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Related to my earlier question (thanks for your response Cryo), I have a further question for the javaScript mavens here.

Given an html structure like this:

<content>
    <div entry>
        <div rubric>
            <a name>
        </div>
        <div content block>
            <p>
            <a links>
        </div>
    </div entry>
    .
    .
    . multiple identical entry divs

</content>

Using jQuery I wanted to find a given anchor name, and return the whole html markup of its containing entry div, with a new classname, as a string that can be passed to shadowbox's html player like this:

"""
<div newclassname>
    <div rubric>
        <a name>
    </div>
    <div content block>
        <p>
        <a links>
    </div>
</div>
"""

The following code does this, but with one wrinkle, it reverses the document order of <div rubric> and <div content block>.

var $pageEntry = null;

jQuery.get('thatPage.html', function(data){
    $pageEntry = jQuery(data).find("#content");
});

function displayEntry(entry){
    html = $pageEntry.find("a[name='" + entry + "']")
        .parent()
        .siblings()
        .andSelf()
        .wrapAll('<div class="newclassname"></div')
        .parent()
        .parent()
        .html()

    Shadowbox.open({
        options: {
            enableKeys: false
        },
        player: 'html',
        content: html
    });
};

Can anyone suggest a less verbose jQuery chain that retains the document order of the elements in the returned string? Any helpful suggestions or observations would be welcome. If there's a more straightforward way to do this in straight js, I'd love to know that too.

Thanks,

jjon

update: the answer thanks to comments from Pointy:

elem = $("#content")
.find("a[name=entry]")
.parent()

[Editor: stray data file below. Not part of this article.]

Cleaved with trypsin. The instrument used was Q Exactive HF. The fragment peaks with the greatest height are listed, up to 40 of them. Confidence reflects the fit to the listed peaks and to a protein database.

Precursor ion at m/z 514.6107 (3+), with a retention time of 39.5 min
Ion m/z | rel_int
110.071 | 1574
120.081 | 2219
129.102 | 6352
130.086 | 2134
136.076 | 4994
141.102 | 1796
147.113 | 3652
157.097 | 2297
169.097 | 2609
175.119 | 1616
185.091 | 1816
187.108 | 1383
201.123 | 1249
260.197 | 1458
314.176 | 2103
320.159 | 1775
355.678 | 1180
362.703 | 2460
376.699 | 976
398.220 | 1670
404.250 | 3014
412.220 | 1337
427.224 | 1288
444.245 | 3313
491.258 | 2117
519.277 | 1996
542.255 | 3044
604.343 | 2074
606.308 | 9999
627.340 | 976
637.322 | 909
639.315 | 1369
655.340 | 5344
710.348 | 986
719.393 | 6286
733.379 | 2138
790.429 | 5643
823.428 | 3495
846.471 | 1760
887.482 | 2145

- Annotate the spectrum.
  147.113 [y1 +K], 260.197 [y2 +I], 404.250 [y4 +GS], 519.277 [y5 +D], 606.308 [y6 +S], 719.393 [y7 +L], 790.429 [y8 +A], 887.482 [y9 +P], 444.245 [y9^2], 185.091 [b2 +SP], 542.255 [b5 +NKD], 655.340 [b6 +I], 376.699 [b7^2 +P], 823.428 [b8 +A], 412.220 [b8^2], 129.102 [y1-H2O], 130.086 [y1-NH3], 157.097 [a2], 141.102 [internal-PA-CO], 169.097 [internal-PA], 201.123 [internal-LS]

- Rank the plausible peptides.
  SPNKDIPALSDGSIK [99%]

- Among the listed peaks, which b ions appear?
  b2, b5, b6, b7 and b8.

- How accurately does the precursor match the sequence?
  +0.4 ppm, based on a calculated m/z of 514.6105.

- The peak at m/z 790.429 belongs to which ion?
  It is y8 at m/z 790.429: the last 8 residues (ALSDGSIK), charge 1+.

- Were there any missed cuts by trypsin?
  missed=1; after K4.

.parent()
.wrapAll('<div class="new"></div')
.parent()
.html()
share|improve this question

1 Answer 1

up vote 0 down vote accepted

Well, the simplest thing to me would be to make sure that the pairs of rubric and content blocks shared some sort of class marker. Then you could go up from the links all the way to the outer container and find the 2 divs of interest.

[edit] oh wait - they're already inside an "entry" div, is that right? Well if there's always a container around each rubric/content div pair, then why not go up from the "a" tag to that level and then get the children divs?

// ...
html = $pageEntry.find('a ... ')
  .parent().parent()
  .children()
  .wrapAll('<div class="newclassname"/>')
  // ...
share|improve this answer
    
Right, if all I needed was the child elements of the entry div, that would work fine, but I need to return the html string of the whole of entry div, not just its contents. Another way to put the problem might be: How can I return the html of the element containing the named anchor? –  jjon Feb 11 '10 at 17:22
    
Sorry to be dense, but "the whole of entry div, not just its contents" doesn't make sense to me. What is the whole of entry div besides its contents? Or why not just change the class name on entry div to the new name, grab the html, and then change the class name back? –  Pointy Feb 11 '10 at 17:43
    
Pointy, thanks, I'm the one being dense. "the whole of entry div", that is: "<entry><rubric><content></entry>" not just "<rubric><content>", its the string I need, not the contained elements. but your comment was a big help actually. Now I have this chain which, though still long, is more compact and does what I want: elem = $("#content").find("a[name=entry]").parent().parent().wrapAll('<div class="new"></div').parent().html() it dawned on me that after wrapping <entry>, the context was the newly created div. So I only had to go up one level and then call .html() Many thanks –  jjon Feb 11 '10 at 18:30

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